It's all a lot more complex than the simplistic model created by people who know about 25% of the story and what to present that 25% as the whole picture.


I know, but my intention here is to steer this (imv) futile discussion towards an authority on the subject, nothing more. Frankly, except for the political aspects of money creation, which have already been discussed ad nauseam, I have no interest whatsoever (in every meaning of that term) - god has gifted me a money free life. :smilin:


In which case, if you did know anything at all about money creation you would be presenting the whole story, not just some small fragment of the overall picture

This what I have been trying to steer Fletch and Rolluplostinspace towards

But to date it’s all been futile
They seem to be stuck in their little fantasy world and won’t countenance any facts or authoritative theories that contradict them in their little bubble.


I know what anyone can know - but as I said I have nothing other than a peripheral interest in the subject. :thumbsup:


Fair enough
But this thread was started nearly a year ago by Fletch for me to explain some aspects of financial economics
He even named the thread after me recognising my expertise in the subject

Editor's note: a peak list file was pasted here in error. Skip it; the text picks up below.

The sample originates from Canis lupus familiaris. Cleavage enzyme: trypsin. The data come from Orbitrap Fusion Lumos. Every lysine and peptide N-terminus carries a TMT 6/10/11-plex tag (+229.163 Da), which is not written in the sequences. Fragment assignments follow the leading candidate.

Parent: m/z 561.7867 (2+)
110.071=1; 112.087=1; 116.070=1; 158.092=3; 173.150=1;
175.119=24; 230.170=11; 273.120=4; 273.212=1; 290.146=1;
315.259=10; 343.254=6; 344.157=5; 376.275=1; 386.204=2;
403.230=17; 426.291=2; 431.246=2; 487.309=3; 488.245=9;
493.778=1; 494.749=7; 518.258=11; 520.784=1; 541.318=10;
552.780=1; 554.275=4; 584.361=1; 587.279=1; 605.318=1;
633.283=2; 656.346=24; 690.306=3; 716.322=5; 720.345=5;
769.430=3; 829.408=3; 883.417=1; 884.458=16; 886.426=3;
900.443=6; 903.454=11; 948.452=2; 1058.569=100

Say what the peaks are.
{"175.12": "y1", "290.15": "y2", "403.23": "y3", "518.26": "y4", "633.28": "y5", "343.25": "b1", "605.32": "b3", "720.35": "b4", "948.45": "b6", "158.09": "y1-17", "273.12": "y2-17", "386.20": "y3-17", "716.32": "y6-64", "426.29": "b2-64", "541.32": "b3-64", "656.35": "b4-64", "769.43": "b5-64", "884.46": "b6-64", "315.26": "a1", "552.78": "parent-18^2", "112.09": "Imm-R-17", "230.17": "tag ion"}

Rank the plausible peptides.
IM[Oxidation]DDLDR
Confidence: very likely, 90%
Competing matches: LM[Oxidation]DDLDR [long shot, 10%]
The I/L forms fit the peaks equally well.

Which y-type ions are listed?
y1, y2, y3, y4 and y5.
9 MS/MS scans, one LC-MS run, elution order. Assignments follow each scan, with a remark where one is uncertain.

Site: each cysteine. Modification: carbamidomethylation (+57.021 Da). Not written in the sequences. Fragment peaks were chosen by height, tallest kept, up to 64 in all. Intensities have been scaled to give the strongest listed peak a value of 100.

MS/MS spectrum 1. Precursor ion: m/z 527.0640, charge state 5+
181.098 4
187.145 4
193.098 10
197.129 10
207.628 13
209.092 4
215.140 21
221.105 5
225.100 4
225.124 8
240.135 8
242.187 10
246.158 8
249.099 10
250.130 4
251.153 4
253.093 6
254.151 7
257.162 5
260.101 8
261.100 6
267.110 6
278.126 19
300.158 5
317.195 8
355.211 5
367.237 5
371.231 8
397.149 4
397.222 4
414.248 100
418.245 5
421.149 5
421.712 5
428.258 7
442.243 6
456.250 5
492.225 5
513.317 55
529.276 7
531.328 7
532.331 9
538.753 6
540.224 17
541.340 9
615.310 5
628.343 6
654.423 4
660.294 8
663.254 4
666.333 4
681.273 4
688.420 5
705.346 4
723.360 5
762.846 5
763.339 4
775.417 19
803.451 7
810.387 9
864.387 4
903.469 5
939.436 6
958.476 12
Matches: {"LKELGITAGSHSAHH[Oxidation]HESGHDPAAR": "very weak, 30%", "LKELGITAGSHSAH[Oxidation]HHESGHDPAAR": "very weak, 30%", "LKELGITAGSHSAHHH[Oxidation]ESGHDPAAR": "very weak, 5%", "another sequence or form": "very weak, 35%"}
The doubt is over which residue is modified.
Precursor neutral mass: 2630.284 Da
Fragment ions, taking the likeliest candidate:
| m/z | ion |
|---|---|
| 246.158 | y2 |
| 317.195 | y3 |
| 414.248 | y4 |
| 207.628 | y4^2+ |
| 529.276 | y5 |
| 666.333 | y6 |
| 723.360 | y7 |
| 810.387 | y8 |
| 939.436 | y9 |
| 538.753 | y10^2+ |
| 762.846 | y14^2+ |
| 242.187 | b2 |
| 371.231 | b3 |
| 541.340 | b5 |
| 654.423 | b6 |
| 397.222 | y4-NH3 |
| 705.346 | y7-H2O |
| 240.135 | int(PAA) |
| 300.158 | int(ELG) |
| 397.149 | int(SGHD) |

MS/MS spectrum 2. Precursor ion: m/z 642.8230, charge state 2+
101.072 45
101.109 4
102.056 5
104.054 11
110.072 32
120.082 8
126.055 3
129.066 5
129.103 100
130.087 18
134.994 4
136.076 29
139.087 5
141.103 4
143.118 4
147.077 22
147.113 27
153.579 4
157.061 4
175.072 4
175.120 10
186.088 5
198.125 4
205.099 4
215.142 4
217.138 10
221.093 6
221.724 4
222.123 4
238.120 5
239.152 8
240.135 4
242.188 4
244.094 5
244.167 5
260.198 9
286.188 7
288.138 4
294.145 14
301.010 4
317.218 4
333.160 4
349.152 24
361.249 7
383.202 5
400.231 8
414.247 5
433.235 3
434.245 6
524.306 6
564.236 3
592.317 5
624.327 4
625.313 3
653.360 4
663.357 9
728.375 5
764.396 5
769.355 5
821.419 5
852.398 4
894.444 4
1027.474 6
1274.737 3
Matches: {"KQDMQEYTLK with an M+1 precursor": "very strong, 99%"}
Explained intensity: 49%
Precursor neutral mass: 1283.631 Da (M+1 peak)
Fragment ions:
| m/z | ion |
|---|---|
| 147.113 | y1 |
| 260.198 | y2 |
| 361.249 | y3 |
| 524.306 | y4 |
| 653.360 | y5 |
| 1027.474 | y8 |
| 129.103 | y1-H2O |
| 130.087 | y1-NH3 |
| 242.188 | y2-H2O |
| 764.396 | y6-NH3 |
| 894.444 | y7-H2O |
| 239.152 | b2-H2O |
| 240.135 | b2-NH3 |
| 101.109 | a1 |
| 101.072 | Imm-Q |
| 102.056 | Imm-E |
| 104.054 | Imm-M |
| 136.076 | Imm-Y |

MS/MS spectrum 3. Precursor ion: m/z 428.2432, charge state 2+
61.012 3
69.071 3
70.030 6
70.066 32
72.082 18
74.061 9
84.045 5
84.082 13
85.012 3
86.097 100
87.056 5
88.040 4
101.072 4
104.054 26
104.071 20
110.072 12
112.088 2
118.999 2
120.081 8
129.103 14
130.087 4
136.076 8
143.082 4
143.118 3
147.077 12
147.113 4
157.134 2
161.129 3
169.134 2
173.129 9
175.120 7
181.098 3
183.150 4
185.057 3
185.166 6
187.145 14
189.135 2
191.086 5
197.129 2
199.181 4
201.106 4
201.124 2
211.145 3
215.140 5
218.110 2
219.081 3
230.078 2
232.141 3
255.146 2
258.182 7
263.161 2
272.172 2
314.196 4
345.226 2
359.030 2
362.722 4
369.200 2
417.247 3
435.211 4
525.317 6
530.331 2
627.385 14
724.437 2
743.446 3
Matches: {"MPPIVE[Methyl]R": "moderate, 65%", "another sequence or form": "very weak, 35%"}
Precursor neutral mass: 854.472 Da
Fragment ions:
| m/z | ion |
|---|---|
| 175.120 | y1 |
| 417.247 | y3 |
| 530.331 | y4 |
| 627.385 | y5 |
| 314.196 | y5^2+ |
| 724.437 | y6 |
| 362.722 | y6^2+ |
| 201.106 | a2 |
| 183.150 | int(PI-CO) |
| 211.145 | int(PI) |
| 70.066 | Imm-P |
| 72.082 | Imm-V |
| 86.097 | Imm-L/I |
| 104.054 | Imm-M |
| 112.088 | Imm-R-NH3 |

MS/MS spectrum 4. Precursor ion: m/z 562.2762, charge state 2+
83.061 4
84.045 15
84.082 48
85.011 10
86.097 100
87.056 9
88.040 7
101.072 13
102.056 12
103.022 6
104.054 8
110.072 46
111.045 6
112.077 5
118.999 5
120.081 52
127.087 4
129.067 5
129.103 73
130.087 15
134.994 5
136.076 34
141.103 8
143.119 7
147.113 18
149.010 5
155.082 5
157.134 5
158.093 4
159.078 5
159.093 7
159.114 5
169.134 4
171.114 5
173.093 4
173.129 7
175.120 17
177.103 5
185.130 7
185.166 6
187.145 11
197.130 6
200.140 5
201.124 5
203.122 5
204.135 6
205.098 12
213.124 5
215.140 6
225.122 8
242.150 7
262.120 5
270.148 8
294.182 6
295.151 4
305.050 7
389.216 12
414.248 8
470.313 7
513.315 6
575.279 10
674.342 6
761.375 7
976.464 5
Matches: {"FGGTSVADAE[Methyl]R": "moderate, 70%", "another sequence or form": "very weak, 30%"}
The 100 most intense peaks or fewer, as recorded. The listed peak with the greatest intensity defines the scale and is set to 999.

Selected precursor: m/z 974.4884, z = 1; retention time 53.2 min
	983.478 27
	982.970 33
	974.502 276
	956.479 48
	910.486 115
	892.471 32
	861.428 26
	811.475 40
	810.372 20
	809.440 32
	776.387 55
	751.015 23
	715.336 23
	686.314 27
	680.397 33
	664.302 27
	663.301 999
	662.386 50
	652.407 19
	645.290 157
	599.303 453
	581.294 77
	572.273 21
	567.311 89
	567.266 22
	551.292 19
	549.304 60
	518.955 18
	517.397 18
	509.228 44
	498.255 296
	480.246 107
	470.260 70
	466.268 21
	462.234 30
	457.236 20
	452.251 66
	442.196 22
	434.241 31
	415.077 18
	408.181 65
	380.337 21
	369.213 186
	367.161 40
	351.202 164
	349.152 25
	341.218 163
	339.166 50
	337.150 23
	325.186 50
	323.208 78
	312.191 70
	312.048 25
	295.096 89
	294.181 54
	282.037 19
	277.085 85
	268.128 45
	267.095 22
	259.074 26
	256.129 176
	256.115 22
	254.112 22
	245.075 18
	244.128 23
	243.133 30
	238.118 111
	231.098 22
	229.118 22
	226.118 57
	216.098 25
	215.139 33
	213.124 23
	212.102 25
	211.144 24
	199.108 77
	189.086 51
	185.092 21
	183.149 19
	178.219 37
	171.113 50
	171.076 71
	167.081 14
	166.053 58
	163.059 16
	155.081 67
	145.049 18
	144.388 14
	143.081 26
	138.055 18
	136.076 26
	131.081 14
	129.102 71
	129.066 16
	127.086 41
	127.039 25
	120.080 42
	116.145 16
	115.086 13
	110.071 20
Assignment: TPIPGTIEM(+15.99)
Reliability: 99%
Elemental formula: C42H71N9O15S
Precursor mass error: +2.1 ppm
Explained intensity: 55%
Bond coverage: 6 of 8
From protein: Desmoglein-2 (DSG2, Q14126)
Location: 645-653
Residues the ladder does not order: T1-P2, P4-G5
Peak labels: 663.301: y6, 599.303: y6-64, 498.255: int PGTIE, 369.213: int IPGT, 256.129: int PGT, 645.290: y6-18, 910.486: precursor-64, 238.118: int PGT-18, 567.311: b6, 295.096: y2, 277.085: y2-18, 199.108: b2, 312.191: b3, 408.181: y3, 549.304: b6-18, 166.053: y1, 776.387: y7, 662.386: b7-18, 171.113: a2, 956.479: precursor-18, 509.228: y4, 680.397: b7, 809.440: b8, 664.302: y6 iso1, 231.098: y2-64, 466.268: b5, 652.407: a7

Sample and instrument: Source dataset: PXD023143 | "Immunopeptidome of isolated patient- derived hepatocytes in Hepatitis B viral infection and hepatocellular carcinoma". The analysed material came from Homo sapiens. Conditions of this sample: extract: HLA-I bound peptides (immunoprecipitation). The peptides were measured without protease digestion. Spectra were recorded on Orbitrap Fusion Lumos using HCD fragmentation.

But after all this time, and after all these exchanges it’s clear that he hasn’t learned a thing
Hence my frustration when he continues to post the same old crap like a stuck record.

Re: Mungo's monetary musings.

Post by McHenry » Sat Apr 06, 2019 2:54 pm

MungoBrush wrote:
McHenry wrote:
Cactus Jack wrote:
McHenry wrote:For the hard of thinking:

Image

Money is more than banknotes and coins. If you have a bank account, you can use what’s in it to buy things, typically with a debit card. Because you can buy things with your bank account, we think of this as money even though it’s not cash.

Therefore, if you borrow £100 from the bank, and it credits your account with the amount, ‘new money’ has been created. It didn’t exist until it was credited to your account.

This also means as you pay off the loan, the electronic money your bank created is “deleted” – it no longer exists. You haven’t got richer or poorer. You might have less money in your bank account but your debts have gone down too. So essentially, banks create money, not wealth.

Except that isn't the whole story.

First your bank can only lend based on something called it's liquidity ratio. In essence it can only lend up to a certain amount and that's that. A liquidity ratio is governed by how much the bank holds in deposits and bonds and the availability of bonds is determined by the government. Most 'bonds' last for 90 days after which the government has a choice to reissue them - essentially paying them off and replacing them with new borrowing - or not, which is simply paying them off.